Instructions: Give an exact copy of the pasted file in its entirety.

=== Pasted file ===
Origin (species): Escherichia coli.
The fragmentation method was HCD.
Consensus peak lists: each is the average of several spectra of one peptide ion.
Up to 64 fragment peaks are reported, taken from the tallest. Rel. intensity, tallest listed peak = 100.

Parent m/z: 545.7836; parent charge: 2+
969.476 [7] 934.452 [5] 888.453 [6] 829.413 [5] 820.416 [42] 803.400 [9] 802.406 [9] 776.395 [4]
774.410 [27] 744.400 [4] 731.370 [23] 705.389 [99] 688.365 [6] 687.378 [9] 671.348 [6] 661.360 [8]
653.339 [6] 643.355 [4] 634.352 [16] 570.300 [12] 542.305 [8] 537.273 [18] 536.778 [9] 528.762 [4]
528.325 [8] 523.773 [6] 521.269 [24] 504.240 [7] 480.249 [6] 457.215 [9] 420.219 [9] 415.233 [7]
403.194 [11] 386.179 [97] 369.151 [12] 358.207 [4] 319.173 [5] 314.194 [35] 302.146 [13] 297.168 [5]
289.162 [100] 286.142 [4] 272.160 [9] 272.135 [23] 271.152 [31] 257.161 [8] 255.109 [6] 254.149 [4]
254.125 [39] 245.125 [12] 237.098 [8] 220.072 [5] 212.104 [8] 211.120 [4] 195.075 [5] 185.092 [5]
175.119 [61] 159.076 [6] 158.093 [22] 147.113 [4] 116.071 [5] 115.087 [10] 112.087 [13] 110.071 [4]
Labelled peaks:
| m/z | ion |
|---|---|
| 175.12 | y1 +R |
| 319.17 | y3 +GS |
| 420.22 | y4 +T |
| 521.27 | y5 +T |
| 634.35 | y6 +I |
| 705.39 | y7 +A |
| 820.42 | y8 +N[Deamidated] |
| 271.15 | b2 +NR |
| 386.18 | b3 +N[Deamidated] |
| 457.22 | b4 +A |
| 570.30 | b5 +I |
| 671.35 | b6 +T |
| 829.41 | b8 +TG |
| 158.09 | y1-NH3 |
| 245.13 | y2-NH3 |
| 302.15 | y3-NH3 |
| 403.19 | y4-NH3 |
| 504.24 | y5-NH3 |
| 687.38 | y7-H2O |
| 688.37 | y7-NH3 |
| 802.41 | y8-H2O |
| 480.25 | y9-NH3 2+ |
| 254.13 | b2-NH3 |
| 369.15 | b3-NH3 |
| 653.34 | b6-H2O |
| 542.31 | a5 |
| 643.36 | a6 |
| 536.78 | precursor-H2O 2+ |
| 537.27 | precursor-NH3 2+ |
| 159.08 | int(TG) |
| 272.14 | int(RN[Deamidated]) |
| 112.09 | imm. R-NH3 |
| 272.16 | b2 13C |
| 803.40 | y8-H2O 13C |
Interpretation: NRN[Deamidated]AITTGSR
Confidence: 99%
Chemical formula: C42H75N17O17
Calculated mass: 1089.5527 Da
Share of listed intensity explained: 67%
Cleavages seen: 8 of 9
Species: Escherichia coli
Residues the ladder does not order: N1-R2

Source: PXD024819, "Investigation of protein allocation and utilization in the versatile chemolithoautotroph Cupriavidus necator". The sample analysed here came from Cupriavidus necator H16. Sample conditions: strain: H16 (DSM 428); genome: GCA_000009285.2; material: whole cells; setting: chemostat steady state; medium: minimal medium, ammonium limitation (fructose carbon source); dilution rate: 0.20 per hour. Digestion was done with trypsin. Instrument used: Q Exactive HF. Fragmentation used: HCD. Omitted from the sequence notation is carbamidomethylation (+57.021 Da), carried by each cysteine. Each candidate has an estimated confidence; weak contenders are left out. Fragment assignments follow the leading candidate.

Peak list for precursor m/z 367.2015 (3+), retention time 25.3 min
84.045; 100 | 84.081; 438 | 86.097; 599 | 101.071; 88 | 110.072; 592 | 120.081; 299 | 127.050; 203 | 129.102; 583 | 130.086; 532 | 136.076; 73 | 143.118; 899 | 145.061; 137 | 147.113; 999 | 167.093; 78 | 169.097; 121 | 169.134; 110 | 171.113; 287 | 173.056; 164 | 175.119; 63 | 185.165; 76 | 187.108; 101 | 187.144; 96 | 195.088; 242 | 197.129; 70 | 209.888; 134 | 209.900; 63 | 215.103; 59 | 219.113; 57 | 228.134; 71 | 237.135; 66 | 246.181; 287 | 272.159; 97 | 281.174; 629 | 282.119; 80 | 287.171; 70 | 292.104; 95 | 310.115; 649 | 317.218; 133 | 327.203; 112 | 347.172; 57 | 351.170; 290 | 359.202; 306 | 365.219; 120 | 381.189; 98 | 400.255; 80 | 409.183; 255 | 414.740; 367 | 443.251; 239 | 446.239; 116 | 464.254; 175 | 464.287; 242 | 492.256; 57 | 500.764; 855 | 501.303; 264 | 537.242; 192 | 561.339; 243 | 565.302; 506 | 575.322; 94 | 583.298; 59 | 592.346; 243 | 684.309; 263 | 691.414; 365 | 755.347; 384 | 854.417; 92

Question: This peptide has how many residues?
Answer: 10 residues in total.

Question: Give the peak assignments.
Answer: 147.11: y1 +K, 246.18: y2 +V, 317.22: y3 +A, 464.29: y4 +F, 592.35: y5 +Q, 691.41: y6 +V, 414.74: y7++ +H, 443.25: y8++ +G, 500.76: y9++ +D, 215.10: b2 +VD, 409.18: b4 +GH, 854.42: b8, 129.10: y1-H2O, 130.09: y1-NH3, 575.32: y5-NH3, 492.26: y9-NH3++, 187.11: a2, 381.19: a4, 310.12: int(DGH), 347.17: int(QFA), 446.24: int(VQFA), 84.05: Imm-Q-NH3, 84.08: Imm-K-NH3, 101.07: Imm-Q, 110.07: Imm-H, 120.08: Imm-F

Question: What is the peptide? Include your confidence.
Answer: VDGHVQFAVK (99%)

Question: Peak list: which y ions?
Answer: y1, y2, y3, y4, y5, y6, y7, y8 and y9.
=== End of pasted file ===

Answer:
Origin (species): Escherichia coli.
The fragmentation method was HCD.
Consensus peak lists: each is the average of several spectra of one peptide ion.
Up to 64 fragment peaks are reported, taken from the tallest. Rel. intensity, tallest listed peak = 100.

Parent m/z: 545.7836; parent charge: 2+
969.476 [7] 934.452 [5] 888.453 [6] 829.413 [5] 820.416 [42] 803.400 [9] 802.406 [9] 776.395 [4]
774.410 [27] 744.400 [4] 731.370 [23] 705.389 [99] 688.365 [6] 687.378 [9] 671.348 [6] 661.360 [8]
653.339 [6] 643.355 [4] 634.352 [16] 570.300 [12] 542.305 [8] 537.273 [18] 536.778 [9] 528.762 [4]
528.325 [8] 523.773 [6] 521.269 [24] 504.240 [7] 480.249 [6] 457.215 [9] 420.219 [9] 415.233 [7]
403.194 [11] 386.179 [97] 369.151 [12] 358.207 [4] 319.173 [5] 314.194 [35] 302.146 [13] 297.168 [5]
289.162 [100] 286.142 [4] 272.160 [9] 272.135 [23] 271.152 [31] 257.161 [8] 255.109 [6] 254.149 [4]
254.125 [39] 245.125 [12] 237.098 [8] 220.072 [5] 212.104 [8] 211.120 [4] 195.075 [5] 185.092 [5]
175.119 [61] 159.076 [6] 158.093 [22] 147.113 [4] 116.071 [5] 115.087 [10] 112.087 [13] 110.071 [4]
Labelled peaks:
| m/z | ion |
|---|---|
| 175.12 | y1 +R |
| 319.17 | y3 +GS |
| 420.22 | y4 +T |
| 521.27 | y5 +T |
| 634.35 | y6 +I |
| 705.39 | y7 +A |
| 820.42 | y8 +N[Deamidated] |
| 271.15 | b2 +NR |
| 386.18 | b3 +N[Deamidated] |
| 457.22 | b4 +A |
| 570.30 | b5 +I |
| 671.35 | b6 +T |
| 829.41 | b8 +TG |
| 158.09 | y1-NH3 |
| 245.13 | y2-NH3 |
| 302.15 | y3-NH3 |
| 403.19 | y4-NH3 |
| 504.24 | y5-NH3 |
| 687.38 | y7-H2O |
| 688.37 | y7-NH3 |
| 802.41 | y8-H2O |
| 480.25 | y9-NH3 2+ |
| 254.13 | b2-NH3 |
| 369.15 | b3-NH3 |
| 653.34 | b6-H2O |
| 542.31 | a5 |
| 643.36 | a6 |
| 536.78 | precursor-H2O 2+ |
| 537.27 | precursor-NH3 2+ |
| 159.08 | int(TG) |
| 272.14 | int(RN[Deamidated]) |
| 112.09 | imm. R-NH3 |
| 272.16 | b2 13C |
| 803.40 | y8-H2O 13C |
Interpretation: NRN[Deamidated]AITTGSR
Confidence: 99%
Chemical formula: C42H75N17O17
Calculated mass: 1089.5527 Da
Share of listed intensity explained: 67%
Cleavages seen: 8 of 9
Species: Escherichia coli
Residues the ladder does not order: N1-R2

Source: PXD024819, "Investigation of protein allocation and utilization in the versatile chemolithoautotroph Cupriavidus necator". The sample analysed here came from Cupriavidus necator H16. Sample conditions: strain: H16 (DSM 428); genome: GCA_000009285.2; material: whole cells; setting: chemostat steady state; medium: minimal medium, ammonium limitation (fructose carbon source); dilution rate: 0.20 per hour. Digestion was done with trypsin. Instrument used: Q Exactive HF. Fragmentation used: HCD. Omitted from the sequence notation is carbamidomethylation (+57.021 Da), carried by each cysteine. Each candidate has an estimated confidence; weak contenders are left out. Fragment assignments follow the leading candidate.

Peak list for precursor m/z 367.2015 (3+), retention time 25.3 min
84.045; 100 | 84.081; 438 | 86.097; 599 | 101.071; 88 | 110.072; 592 | 120.081; 299 | 127.050; 203 | 129.102; 583 | 130.086; 532 | 136.076; 73 | 143.118; 899 | 145.061; 137 | 147.113; 999 | 167.093; 78 | 169.097; 121 | 169.134; 110 | 171.113; 287 | 173.056; 164 | 175.119; 63 | 185.165; 76 | 187.108; 101 | 187.144; 96 | 195.088; 242 | 197.129; 70 | 209.888; 134 | 209.900; 63 | 215.103; 59 | 219.113; 57 | 228.134; 71 | 237.135; 66 | 246.181; 287 | 272.159; 97 | 281.174; 629 | 282.119; 80 | 287.171; 70 | 292.104; 95 | 310.115; 649 | 317.218; 133 | 327.203; 112 | 347.172; 57 | 351.170; 290 | 359.202; 306 | 365.219; 120 | 381.189; 98 | 400.255; 80 | 409.183; 255 | 414.740; 367 | 443.251; 239 | 446.239; 116 | 464.254; 175 | 464.287; 242 | 492.256; 57 | 500.764; 855 | 501.303; 264 | 537.242; 192 | 561.339; 243 | 565.302; 506 | 575.322; 94 | 583.298; 59 | 592.346; 243 | 684.309; 263 | 691.414; 365 | 755.347; 384 | 854.417; 92

Question: This peptide has how many residues?
Answer: 10 residues in total.

Question: Give the peak assignments.
Answer: 147.11: y1 +K, 246.18: y2 +V, 317.22: y3 +A, 464.29: y4 +F, 592.35: y5 +Q, 691.41: y6 +V, 414.74: y7++ +H, 443.25: y8++ +G, 500.76: y9++ +D, 215.10: b2 +VD, 409.18: b4 +GH, 854.42: b8, 129.10: y1-H2O, 130.09: y1-NH3, 575.32: y5-NH3, 492.26: y9-NH3++, 187.11: a2, 381.19: a4, 310.12: int(DGH), 347.17: int(QFA), 446.24: int(VQFA), 84.05: Imm-Q-NH3, 84.08: Imm-K-NH3, 101.07: Imm-Q, 110.07: Imm-H, 120.08: Imm-F

Question: What is the peptide? Include your confidence.
Answer: VDGHVQFAVK (99%)

Question: Peak list: which y ions?
Answer: y1, y2, y3, y4, y5, y6, y7, y8 and y9.